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Currently, I’m trying to overcome a feeling of collective shame brought on by less-than-positive news concerning black celebrities. I have no doubt there are brothas and sistas who feel similar whenever something like this happens, because it’s a common thing among marginalized groups. Lately, it seems extreme as a few notable figures have fallen from grace, and sadly it’s inevitable that more will follow.

Collective black shame is common among African Americans as does collective black pride. We see the achievements and failures of individual blacks, particularly those in positions of power, as our own symbols of our group’s general greatness and flaws. However, in this society, our flaws is what (white) Americans obsess over. They want to see powerful black people fall in order to gloat over “proof” of the inherent corruption, deviousness, incompetence and overall inferiority of black people in public forums and conversations.

I doubt white people can understand or sympathize. White people are individualized and humanized. A white person screwing up is the fault of that one white person, and is excused and explained so that his(her) actions make it seem like he(she) was a good person who made a mistake or is mentally ill. There are no talks of how that one white person made it hard for the white race, nor are there any concerns over the overall white image based on this one act, because white people in white dominated societies benefit from the kind of privilege that protects them from such thinking and emotions.

Dorothy Gilliam wrote about not feeling any sort of collective shame during the drug trial of deceased D.C. Mayor Marion Berry in 1990 in the Washington Post:

“At one time, the drug trial of D.C. Mayor Marion Barry would have sent enormous shame and feelings of special responsibility surging through me. My thinking used to be that if one black man in a position of power engaged in indiscretions, his actions automatically tainted all blacks, including me.

I don’t think that way anymore. I refuse to indulge in collective black guilt. And getting rid of this burden has left me freer to feel such emotions as compassion, commitment and cultural pride. It also has freed me to focus more completely on the real problems of blacks and other oppressed people.

Reaching this state has been a long, often painful journey. My generation’s parents encouraged us to believe that personal achievement was tied to the achievement of the race, a wonderful perspective even now. But the flip side of that, assuming guilt for another person’s behavior, is not part of that ancestral dictum.”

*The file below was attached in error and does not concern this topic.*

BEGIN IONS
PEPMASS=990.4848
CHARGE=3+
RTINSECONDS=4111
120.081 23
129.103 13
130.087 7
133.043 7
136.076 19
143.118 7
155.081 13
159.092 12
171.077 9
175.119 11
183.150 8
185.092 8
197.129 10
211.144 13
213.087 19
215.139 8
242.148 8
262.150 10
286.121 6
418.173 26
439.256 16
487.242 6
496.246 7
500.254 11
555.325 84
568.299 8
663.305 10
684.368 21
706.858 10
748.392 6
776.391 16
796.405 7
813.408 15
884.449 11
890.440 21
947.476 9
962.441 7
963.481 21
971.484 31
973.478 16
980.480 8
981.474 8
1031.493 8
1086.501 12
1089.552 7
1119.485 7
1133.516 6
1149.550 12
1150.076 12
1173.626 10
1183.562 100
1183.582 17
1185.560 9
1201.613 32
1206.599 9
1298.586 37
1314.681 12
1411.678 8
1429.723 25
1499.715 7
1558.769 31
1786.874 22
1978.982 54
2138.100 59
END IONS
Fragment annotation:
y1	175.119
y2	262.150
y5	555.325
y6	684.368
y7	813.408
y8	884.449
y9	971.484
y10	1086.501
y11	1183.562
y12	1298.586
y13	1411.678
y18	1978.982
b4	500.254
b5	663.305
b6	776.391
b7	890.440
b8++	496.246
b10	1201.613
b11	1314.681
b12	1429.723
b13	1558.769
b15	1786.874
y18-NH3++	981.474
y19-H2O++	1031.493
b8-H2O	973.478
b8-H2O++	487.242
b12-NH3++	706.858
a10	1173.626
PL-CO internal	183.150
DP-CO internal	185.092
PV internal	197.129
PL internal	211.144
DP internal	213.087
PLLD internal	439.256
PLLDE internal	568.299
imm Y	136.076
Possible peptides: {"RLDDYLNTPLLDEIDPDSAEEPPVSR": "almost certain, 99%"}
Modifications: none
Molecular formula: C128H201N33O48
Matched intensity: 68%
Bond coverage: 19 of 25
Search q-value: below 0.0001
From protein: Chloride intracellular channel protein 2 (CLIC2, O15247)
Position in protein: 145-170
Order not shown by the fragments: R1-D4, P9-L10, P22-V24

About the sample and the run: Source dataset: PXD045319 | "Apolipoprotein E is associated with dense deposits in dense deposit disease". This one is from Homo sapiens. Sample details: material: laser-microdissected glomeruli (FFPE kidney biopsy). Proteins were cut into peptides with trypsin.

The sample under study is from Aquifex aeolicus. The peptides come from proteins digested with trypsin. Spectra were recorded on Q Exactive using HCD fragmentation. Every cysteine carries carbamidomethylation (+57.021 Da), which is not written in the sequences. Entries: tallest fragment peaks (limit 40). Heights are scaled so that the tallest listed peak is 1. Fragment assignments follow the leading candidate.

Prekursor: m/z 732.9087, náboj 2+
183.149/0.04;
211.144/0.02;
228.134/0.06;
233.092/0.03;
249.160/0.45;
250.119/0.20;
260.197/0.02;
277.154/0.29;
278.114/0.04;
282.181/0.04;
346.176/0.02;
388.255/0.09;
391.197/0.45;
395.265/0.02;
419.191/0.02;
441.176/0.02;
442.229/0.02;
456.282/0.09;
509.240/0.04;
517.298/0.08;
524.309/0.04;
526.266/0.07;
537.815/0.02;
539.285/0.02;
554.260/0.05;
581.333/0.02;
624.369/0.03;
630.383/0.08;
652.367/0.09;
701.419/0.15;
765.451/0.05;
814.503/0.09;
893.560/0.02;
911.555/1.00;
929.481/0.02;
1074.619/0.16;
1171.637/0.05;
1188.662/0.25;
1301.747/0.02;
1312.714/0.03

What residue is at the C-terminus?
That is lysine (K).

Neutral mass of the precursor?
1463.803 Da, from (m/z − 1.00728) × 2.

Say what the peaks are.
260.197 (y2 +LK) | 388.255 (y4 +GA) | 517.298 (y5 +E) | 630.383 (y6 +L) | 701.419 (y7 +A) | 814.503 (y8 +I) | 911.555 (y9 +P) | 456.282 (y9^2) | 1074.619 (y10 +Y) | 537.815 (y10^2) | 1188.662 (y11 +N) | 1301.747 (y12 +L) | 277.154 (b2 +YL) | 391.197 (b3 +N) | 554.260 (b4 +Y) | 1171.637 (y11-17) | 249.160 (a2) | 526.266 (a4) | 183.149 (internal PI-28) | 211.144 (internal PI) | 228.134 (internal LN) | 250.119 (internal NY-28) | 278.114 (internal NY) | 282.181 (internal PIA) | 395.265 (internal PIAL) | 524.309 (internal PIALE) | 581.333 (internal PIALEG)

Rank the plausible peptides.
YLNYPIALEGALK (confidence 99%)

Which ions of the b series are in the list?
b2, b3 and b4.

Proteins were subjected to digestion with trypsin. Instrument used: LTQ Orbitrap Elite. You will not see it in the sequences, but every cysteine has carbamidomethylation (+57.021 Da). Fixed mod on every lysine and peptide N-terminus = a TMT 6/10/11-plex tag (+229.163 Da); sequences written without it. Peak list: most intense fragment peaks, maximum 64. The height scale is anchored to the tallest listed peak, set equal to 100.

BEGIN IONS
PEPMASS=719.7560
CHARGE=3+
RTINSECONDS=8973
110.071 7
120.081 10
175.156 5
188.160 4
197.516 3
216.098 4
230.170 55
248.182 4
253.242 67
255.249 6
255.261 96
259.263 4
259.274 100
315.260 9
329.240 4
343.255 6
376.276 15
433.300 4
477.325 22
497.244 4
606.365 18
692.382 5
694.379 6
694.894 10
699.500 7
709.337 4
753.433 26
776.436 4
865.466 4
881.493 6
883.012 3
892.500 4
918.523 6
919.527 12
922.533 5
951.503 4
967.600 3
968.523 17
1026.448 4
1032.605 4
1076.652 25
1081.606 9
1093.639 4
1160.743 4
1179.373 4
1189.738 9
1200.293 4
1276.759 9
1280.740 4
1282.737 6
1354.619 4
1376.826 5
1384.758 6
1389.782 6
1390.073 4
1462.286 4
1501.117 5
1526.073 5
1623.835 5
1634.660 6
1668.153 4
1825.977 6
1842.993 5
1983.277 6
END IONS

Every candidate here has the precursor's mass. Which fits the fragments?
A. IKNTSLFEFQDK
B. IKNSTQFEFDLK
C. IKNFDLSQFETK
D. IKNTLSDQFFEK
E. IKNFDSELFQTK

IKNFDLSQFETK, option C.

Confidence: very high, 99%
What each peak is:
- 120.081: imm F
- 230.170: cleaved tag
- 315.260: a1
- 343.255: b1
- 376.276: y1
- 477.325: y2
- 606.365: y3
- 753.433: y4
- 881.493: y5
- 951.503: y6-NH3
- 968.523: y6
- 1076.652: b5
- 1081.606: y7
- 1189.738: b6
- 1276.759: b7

This is something blacks struggle with while whites, on the other hand, don’t seem to experience anything like that. Gilliam continues:

“…While we blacks are forever feeling ashamed of the bad behavior of other blacks and looking to some leader to save us, few whites seem ashamed of the indiscretions of other whites.

To take just a few recent examples, I didn’t sense that whites were feeling Ivan Boesky’s shame or Michael Milken’s shame, even though they — and all of us — are adversely affected by these two rascals. The billions of dollars they stole in their Wall Street shenanigans contributed mightily to the milieu of crime that has saddled the nation with a $500 billion savings and loan scandal.”

So why do we do it? Why do we hang our heads when black people act out or commit crimes? Historical truths of White Americas’ racist stereotyping helps influence this:

“Perhaps they are afraid that white America will do what white America historically has done — find yet another convenient, albeit specious, reason for stereotyping all blacks with the failure of one. Such behavior, of course, would be a white problem, not a black one.

It also would affect blacks. For even though we cherish our blackness, in the minds of the majority our color makes it easy to stigmatize us. Unrelentingly negative media coverage, for example, is damaging because the images feed into our collective identity. And too rarely do blacks receive their due for great contributions, which would help ease group shame.”

But Gulliam offers these words to remind us that we are not a broken monolith:

“We are a race of individuals. And some will rise to models of greatness while others may stumble along life’s way. And while we may set our own courses by the example of the great ones, we must not believe we are a poorer race because some blacks have faltered.”

So yes, we have winners and lowers. There will be dignitaries who will rise while some of our stars will fall. We have criminals within our communities, but we also have heroes and protectors. We have black achievers and black failures. And despite what they tell you, a major majority of us are good people.

Somehow we must overcome this mentality forged by racism. I shouldn’t have to feel someone else shame. If I do messed up or commit a crime, only my shame is my own as an individual. 

 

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